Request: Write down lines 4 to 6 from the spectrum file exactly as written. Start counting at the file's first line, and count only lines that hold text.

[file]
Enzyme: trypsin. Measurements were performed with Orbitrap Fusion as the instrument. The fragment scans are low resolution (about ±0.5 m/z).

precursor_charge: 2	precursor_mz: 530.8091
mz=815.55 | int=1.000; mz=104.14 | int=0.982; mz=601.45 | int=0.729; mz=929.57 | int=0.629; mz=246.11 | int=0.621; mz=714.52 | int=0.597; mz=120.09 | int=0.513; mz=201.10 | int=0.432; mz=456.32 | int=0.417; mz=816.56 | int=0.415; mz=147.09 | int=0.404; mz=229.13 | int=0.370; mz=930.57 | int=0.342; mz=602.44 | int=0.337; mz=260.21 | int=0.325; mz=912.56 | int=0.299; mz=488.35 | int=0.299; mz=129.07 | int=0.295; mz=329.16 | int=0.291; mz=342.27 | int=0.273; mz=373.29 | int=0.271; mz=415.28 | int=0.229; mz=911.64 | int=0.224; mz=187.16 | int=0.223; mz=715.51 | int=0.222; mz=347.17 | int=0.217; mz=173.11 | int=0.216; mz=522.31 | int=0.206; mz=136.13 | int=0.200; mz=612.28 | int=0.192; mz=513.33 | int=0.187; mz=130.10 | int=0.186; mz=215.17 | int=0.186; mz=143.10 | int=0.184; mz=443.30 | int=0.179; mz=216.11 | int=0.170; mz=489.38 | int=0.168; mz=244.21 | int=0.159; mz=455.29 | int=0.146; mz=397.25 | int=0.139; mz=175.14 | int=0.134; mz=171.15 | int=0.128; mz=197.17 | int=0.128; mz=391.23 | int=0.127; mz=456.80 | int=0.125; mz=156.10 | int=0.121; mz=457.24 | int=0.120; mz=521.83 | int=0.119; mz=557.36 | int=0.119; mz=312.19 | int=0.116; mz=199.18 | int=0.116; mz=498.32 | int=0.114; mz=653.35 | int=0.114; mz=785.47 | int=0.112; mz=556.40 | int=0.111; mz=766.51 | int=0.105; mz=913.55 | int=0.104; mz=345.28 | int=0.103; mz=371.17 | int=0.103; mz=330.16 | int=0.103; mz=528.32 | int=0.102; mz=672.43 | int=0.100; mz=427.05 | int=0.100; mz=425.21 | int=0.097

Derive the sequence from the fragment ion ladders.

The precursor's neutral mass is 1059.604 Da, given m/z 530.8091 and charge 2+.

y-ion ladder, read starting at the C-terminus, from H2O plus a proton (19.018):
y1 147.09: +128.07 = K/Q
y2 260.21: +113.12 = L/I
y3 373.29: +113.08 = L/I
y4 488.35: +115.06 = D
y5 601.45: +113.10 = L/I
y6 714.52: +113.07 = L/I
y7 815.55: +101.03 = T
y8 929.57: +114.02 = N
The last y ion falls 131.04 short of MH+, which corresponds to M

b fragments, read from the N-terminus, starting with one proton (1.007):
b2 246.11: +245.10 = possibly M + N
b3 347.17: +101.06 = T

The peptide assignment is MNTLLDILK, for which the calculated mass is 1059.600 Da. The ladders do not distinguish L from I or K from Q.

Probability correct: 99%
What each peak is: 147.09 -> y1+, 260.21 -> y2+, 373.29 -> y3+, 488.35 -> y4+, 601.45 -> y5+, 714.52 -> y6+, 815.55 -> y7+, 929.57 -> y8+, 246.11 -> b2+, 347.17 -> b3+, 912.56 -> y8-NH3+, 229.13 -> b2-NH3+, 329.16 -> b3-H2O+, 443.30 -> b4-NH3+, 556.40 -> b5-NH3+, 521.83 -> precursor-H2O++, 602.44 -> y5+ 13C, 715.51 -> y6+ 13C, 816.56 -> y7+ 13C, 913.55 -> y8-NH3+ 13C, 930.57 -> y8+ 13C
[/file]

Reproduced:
Derive the sequence from the fragment ion ladders.

The precursor's neutral mass is 1059.604 Da, given m/z 530.8091 and charge 2+.

y-ion ladder, read starting at the C-terminus, from H2O plus a proton (19.018):